Edward Luttwak published an essay in 1994, titled Why Facism is the Wave of the Future; he wrote in this essay:

Partly because with generational change even senior managers can now themselves work those machines if they want to, thereby allowing them to understand their uses, abuses and non-uses; partly because more junior managers are increasingly compelled to use those machines in place of clerical help and clerical companionship;


and partly because computer networks allow managers at the next level up literally to oversee, right on their own screens, the work that their underlings are doing or not doing, thereby giving it the same transparency as assembly-line work, with the same immediate visibility of inefficient procedures, inefficient habits and inefficient employees – for all these reasons the long-awaited, long-delayed increase in the efficiency of office-work has finally arrived, exposing hitherto more secure white-collar workers to the work-place dislocations, mass firings or at least diminishing employment prospects that have long been the lot of blue-collar industrial workers in mature economies.

I've heard the term 'precariat' banded about a bit in the UK for the past few years, which sort of tallies with this projection; but can firmer figures be put on this phenomenon?


1 Answer 1


the long-awaited, long-delayed increase in the efficiency of office-work has finally arrived

Actually, so far opposite has turn out to be true. The article was written in nineties, in time of boom of productivity. Contrary to expectations, technological advances did not bring higher efficiency of work. As a matter of fact, the productivity has stagnated, as shown in the data below (note that the chart presents all nonfarm labour, including services, office support, admin., etc.).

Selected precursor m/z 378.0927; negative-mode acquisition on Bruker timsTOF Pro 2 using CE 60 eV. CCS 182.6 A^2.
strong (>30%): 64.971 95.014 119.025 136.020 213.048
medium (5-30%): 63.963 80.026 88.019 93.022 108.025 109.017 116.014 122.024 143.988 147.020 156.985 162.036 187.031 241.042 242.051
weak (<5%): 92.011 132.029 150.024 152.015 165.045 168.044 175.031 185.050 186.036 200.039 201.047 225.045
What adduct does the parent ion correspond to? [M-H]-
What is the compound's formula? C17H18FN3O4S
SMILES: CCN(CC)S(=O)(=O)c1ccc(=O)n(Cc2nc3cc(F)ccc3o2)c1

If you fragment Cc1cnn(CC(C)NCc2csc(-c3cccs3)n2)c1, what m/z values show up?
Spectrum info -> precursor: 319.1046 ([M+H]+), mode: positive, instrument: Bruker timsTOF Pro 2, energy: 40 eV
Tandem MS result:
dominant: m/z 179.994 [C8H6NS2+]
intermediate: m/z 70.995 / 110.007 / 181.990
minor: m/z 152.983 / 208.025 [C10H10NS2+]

US non-farm labour productivity Source: U.S. Bureau of Labor Statistics, United States Nonfarm Labour Productivity, 1988-2018

Not only software did not boost the office productivity, it is also one of the major factors of the stagnation - after all there are more distractions than ever in today’s workplace (social media, online games, etc.).

It seems that software designed to monitor employee productivity is not widely used. There are lots of time management apps (like TimeDoctor or WorkIQ, to name the few), budgeting apps, workflow apps, but it cannot be said that they expose 'white-collar workers to the work-place dislocations, mass firings or at least diminishing employment prospects'.

With that being said, there are plenty of white-collar occupations that can be completely automated (for example bank tellers, bookkeepers, basically all the white collar jobs that include collecting and processing data), but that’s another issue. This is one of the main factors why employment in services in US, understood as % of total employment, never went back to the levels prior to the crisis of 2008.

Employment in services (% of total employment) in US Source: World Bank, Employment in services (% of total employment) in US, 1991-2017

Precariat is something different, but related to the loss of job and overall lack of security in life. It was highly used in public debate amids of the crisis in eurozone (you can read one viewpoint from Guy Standing, who popularized the term).

** As a side note, I used U.S. data, since USA is deemed to be pioneer in technological advances in services, but Japan would be another interesting example.

  • $\begingroup$ +1: Coincidentally I happen to know someone who worked with Guy Standing! $\endgroup$ Jun 28, 2018 at 23:48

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